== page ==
St Andrew's Day Marked With Heritage Grants And Free Entry

By Caroline Lewis | 29 November 2007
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photo of a rundown part of a garden with an arched grotto type structure in it

The Benmore Fernery has seen better days, but will soon be brimming with unusual and beautiful species. Courtesy HLF

Scotland is set to mark St Andrew’s Day (November 30) this year by celebrating the country’s heritage in a big way.

Historic Scotland will be welcoming visitors to 45 of its properties for free, while the Heritage Lottery Fund (HLF) has announced nearly £750,000 to be put towards two historic Scottish sites. Portencross Castle and Benmore Fernery will be opened up to the public for the first time thanks to the money.

“Although our heritage stems from the past, heritage projects are about the future, using the past to create new tourist attractions, new jobs, new investment, new source of learning, new experiences, new friendships, and a new sense of pride,” said Colin McLean, HLF’s Manager for Scotland.

“What better way to celebrate St Andrew’s Day than to save two very different aspects of our Scottish heritage so that generations to come have access to learn from and enjoy these links to the lives of our ancestors.”

Portencross Castle, on a rock promontory overlooking the Clyde, is a 14th century stronghold linked to the Scottish royal family, the House of Stewart. A grant of £510,000 has been allocated to bring the building back from the brink of collapse and open it to the public, who voted in their thousands for its preservation in the 2004 BBC series Restoration.

It is though the castle was originally constructed as a hall house, and although not a permanent royal residence it did have an important place in the life of Robert Stewart (Robert II). Robert, nephew of David II and the first Stewart king, played a crucial role in the recovery of the castles on the Clyde coast and in South Scotland (from supporters of English rule) before becoming king in 1371 when David died childless.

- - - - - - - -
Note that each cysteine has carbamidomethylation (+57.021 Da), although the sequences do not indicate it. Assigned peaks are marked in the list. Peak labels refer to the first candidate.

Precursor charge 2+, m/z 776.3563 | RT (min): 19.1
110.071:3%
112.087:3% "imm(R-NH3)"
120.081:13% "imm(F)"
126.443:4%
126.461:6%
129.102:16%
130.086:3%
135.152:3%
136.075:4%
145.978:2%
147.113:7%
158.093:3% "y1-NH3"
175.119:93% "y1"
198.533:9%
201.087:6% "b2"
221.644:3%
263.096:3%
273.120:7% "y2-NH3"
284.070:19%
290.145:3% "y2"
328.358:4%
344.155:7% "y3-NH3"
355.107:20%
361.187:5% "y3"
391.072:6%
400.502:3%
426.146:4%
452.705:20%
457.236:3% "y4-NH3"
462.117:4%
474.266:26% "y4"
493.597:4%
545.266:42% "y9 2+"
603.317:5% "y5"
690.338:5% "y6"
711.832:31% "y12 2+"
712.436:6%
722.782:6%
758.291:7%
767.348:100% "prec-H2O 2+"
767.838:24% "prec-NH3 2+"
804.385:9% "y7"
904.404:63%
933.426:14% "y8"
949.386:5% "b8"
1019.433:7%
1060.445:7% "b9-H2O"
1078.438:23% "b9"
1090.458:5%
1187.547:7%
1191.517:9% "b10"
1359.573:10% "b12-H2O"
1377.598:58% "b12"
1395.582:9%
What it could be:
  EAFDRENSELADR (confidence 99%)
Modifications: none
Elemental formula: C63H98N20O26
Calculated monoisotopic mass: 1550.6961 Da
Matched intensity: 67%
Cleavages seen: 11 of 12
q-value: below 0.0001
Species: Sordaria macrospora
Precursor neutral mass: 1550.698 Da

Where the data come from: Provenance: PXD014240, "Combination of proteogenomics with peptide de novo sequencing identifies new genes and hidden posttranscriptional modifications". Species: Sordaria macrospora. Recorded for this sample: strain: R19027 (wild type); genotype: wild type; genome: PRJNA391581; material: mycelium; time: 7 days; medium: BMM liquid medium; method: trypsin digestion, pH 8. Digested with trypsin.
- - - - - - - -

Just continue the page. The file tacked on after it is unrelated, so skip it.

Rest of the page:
He frequented Portencross often, and it is likely that the 15 Acts he made during his reign (until 1390) were signed there.

photo of a coastline with a neolithic barrows and stone tombs

Skara Brae © Historic Scotland

Over three centuries later, the roof of the building blew off in a violent storm and it was abandoned in 1739. In the 21st century, the HLF grant will enable the Friends of Portencross Castle to install a roof on the main hall and wing where vaulted ceilings are still intact, and repair existing stonework. After access paths are made safe and electricity installed, visitors will be able to return to Portencross, and two apprentices will be trained on the 18-month conservation job.

In addition, the castle’s historical and archaeological connections to the Spanish Armada will be researched. In 1740, a cannon was retrieved from a wreck somewhere close to Portencross and remains at the castle. The vessel is thought to have been a member of the 16th century fleet that attempted to invade England.

The Benmore Fernery at Benmore Botanic Garden near Dunoon, was built at the height of the Victorian craze for fern collecting by the then estate owner James Duncan, a Greenock sugar refiner. It is one of only two in Scotland, the other being at Ascog on the Isle of Bute.

The huge fern garden, measuring over 142 metres square, will be restored by staff from the Royal Botanic Garden Edinburgh thanks to the HLF’s grant of £236,500. Nested in a shaded cleft in the hillside, it will be landscaped inside and out with a range of native and exotic ferns, including the rare and protected British Killarney fern.

Once open to the general public, the fernery will host a range of educational activities and offer training opportunities.

Already open to the public are castles, cathedrals and abbeys, forts and prehistoric sites in the care of Historic Scotland. On November 30 2007, those where entrance fees will be waived include Bronze Age sites Skara Brae and Maeshowe in Orkney, stunning Urquhart Castle on the banks of Loch Ness and Melrose Abbey, burial place of Robert the Bruce’s heart.

For a full list of Historic Scotland properties you can visit for free on November 30, see

“Scotland is a nation which is rich in culture and outstanding beauty,” said First Minister Alex Salmond, “with an outstanding array of attractions. I am delighted that admission charges will be removed on Historic Scotland properties across Scotland on our national day so that we can all make the most of St Andrew’s Day by celebrating and enjoying Scotland’s wonderful culture and heritage.”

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